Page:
The skiing in the alpine is pretty remarkable, but the first natural avalanche cycle just ran, and there is a crust lurking below - 2 things Ryan Harvey will help you keep in mind. Thanks Nick Comstock for some photos. *With regards to the first skiing image, with an avalanche hazard of Low at the time it was deemed safe to expose two people to a previously controlled slope. Otherwise one-at-a-time is certainly the best method to ski a slope. **The previous post may still be right in the near future, but in the meantime this post is here as well as on Facebook.
It is an end of an era for SkiingGolden.com and unfortunately we will no longer be operating the website. Steve Crowe is still committed to providing some timely updates on the SkiingGolden.com Facebook page, however the site will be going offline. I started this website as a hobby and passion over 10 years ago and unfortunately have just lost the steam to keep it rolling. It's been a blast. Cheers to everyone that took part and checked us out over the years! Shred on.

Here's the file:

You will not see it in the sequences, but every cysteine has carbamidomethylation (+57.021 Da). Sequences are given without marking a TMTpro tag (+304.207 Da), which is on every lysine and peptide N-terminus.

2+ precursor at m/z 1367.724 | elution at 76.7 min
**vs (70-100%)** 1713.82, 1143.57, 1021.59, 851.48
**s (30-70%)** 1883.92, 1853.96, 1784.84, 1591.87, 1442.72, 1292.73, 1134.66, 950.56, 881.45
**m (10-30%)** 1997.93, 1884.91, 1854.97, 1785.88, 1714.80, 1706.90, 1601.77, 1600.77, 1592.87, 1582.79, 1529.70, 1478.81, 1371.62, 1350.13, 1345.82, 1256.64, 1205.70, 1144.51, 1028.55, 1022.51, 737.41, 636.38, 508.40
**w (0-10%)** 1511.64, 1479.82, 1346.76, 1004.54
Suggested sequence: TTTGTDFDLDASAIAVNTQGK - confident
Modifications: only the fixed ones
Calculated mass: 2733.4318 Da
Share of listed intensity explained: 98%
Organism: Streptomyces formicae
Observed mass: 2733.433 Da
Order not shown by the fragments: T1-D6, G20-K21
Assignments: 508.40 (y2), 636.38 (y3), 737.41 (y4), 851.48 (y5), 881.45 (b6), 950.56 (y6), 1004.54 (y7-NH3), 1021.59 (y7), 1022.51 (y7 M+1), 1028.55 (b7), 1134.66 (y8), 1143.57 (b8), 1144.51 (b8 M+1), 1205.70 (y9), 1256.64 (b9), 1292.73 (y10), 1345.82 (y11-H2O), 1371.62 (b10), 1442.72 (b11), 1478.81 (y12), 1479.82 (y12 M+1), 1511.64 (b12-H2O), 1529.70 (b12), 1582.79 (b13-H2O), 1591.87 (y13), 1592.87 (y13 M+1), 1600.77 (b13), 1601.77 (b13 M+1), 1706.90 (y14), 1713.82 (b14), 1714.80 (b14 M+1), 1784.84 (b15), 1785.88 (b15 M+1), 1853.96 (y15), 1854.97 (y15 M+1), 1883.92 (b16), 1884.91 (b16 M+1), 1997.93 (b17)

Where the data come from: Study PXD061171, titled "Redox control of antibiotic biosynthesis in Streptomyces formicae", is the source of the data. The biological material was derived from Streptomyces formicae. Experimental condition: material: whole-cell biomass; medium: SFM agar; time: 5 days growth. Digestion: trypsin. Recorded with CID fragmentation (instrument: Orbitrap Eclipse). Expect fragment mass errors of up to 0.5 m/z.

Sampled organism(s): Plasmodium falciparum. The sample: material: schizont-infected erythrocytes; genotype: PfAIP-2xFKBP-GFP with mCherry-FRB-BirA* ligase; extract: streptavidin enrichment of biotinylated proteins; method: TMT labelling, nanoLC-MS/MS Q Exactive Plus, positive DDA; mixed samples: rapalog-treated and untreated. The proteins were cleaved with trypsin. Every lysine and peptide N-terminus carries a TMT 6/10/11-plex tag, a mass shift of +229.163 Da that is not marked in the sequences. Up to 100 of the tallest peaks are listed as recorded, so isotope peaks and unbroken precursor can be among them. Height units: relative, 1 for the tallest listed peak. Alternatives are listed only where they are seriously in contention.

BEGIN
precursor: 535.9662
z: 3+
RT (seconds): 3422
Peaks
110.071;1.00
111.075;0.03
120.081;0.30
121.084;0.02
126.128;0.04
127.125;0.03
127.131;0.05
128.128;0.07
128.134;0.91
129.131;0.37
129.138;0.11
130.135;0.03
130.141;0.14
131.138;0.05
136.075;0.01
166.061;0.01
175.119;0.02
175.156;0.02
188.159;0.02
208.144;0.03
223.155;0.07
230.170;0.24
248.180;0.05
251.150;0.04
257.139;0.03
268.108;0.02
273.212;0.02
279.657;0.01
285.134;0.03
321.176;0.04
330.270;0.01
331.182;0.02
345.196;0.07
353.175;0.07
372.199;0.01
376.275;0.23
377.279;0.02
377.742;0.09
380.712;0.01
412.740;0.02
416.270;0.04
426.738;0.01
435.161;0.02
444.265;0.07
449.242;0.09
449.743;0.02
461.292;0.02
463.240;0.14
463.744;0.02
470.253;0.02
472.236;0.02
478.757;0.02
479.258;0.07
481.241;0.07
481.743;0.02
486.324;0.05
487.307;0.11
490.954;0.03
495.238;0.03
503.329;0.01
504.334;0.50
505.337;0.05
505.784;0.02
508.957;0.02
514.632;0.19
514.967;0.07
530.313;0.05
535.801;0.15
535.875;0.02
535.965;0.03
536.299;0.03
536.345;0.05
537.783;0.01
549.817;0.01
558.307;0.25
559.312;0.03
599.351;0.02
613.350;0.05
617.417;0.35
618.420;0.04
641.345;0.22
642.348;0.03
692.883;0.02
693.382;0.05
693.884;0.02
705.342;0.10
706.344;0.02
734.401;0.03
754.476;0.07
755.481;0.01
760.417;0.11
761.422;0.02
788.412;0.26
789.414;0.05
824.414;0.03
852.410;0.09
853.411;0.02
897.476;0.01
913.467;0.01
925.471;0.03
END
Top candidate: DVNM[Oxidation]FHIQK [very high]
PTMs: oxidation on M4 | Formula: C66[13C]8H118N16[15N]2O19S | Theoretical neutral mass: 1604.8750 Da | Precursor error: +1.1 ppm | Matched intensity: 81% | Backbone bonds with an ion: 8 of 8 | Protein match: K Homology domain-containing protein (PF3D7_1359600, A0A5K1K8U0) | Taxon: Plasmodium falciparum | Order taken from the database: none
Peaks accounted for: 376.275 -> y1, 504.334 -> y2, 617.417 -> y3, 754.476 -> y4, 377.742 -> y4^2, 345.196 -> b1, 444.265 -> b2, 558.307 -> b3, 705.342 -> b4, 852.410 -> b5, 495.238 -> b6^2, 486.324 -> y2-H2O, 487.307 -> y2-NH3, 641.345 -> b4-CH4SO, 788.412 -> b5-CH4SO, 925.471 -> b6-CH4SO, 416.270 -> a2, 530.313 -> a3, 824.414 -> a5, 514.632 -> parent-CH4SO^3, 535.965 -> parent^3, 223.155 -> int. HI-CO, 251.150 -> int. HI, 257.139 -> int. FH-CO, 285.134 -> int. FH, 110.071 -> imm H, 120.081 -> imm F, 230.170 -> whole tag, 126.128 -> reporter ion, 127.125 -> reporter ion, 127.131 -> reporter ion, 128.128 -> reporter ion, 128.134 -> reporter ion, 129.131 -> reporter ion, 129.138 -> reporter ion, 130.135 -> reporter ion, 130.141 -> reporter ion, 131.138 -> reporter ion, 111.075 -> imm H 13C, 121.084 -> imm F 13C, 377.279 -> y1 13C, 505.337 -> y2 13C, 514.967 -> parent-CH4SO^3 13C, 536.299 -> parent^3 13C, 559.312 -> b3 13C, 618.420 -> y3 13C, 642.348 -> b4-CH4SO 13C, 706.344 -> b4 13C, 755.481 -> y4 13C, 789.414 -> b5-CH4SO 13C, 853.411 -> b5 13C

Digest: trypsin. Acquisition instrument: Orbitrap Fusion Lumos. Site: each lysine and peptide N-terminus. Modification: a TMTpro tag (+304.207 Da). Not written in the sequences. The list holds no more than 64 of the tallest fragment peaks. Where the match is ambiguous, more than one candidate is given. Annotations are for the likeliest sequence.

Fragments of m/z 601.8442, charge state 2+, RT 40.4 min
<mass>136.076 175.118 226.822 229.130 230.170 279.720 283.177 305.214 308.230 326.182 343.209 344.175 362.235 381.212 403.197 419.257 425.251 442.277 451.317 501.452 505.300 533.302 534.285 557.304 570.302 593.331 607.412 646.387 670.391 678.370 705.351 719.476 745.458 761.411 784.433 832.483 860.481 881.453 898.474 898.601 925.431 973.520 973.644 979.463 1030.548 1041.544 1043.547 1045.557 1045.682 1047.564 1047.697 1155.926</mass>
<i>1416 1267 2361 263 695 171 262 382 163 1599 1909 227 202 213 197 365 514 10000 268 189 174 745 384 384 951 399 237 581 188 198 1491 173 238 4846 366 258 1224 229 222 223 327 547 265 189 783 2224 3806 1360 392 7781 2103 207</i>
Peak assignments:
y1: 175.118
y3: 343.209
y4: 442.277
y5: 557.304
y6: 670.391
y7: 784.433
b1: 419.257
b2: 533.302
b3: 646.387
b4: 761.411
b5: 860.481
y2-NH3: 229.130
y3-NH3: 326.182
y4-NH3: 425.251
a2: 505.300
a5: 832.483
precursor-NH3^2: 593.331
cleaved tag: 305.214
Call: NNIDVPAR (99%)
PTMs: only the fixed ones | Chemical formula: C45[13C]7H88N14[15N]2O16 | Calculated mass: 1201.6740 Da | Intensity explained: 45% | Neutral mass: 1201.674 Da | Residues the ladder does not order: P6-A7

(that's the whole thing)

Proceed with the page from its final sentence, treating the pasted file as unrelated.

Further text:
Seen any obvious avalanche clues lately? Bet you have. It's very much Spring now and Ryan Harvey reminds us that if it goes this time of year, it can go big.
Incremental deposits of snow loading a weak layer, the sun's heat heavy on the snowpack, and cornices teetering above. Kyle Hale explains why these things should be on your mind for the rest of the season.
You know how in every town there are geezers who say, "if you don't like the weather, just wait a few minutes"? Well, in Golden recently we are those geezers. Lately the mix has included blower pow, blower wind, wind slabs, wind crusts, solar radiation, temperature crusts and surface hoar. And more snow is coming! Adam Sherriff helps us make sense of it all.
Yes, it seems we are in a bit of a rut. But the snow has been falling somewhat. And the wind has been blowing somewhat. So thinking about where the two have combined to form slabs is key to backcountry travel at the moment. Ryan Harvey helps us think about it.